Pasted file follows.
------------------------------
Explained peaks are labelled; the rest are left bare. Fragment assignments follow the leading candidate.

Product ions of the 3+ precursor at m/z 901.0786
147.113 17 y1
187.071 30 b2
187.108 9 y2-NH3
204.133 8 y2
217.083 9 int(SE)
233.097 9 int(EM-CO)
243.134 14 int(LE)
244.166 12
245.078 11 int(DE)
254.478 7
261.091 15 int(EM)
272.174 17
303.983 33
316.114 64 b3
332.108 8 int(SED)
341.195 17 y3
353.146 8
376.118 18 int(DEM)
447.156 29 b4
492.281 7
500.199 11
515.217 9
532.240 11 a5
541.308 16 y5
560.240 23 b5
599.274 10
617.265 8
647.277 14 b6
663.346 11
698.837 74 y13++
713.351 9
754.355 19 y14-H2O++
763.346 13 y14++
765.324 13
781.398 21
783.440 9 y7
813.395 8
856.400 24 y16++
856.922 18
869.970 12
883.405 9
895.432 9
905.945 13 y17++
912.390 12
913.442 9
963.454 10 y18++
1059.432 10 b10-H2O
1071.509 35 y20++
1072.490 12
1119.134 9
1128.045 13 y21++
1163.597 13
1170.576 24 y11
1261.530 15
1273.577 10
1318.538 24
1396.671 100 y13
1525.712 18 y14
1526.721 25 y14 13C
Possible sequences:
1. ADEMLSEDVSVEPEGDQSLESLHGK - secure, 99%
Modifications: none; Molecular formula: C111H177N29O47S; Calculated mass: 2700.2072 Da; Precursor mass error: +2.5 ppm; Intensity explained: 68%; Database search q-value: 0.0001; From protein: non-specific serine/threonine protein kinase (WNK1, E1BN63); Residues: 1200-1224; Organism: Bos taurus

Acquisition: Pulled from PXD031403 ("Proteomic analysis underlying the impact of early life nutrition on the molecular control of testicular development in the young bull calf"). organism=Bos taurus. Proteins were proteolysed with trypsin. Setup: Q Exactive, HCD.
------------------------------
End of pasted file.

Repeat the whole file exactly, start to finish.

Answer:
Explained peaks are labelled; the rest are left bare. Fragment assignments follow the leading candidate.

Product ions of the 3+ precursor at m/z 901.0786
147.113 17 y1
187.071 30 b2
187.108 9 y2-NH3
204.133 8 y2
217.083 9 int(SE)
233.097 9 int(EM-CO)
243.134 14 int(LE)
244.166 12
245.078 11 int(DE)
254.478 7
261.091 15 int(EM)
272.174 17
303.983 33
316.114 64 b3
332.108 8 int(SED)
341.195 17 y3
353.146 8
376.118 18 int(DEM)
447.156 29 b4
492.281 7
500.199 11
515.217 9
532.240 11 a5
541.308 16 y5
560.240 23 b5
599.274 10
617.265 8
647.277 14 b6
663.346 11
698.837 74 y13++
713.351 9
754.355 19 y14-H2O++
763.346 13 y14++
765.324 13
781.398 21
783.440 9 y7
813.395 8
856.400 24 y16++
856.922 18
869.970 12
883.405 9
895.432 9
905.945 13 y17++
912.390 12
913.442 9
963.454 10 y18++
1059.432 10 b10-H2O
1071.509 35 y20++
1072.490 12
1119.134 9
1128.045 13 y21++
1163.597 13
1170.576 24 y11
1261.530 15
1273.577 10
1318.538 24
1396.671 100 y13
1525.712 18 y14
1526.721 25 y14 13C
Possible sequences:
1. ADEMLSEDVSVEPEGDQSLESLHGK - secure, 99%
Modifications: none; Molecular formula: C111H177N29O47S; Calculated mass: 2700.2072 Da; Precursor mass error: +2.5 ppm; Intensity explained: 68%; Database search q-value: 0.0001; From protein: non-specific serine/threonine protein kinase (WNK1, E1BN63); Residues: 1200-1224; Organism: Bos taurus

Acquisition: Pulled from PXD031403 ("Proteomic analysis underlying the impact of early life nutrition on the molecular control of testicular development in the young bull calf"). organism=Bos taurus. Proteins were proteolysed with trypsin. Setup: Q Exactive, HCD.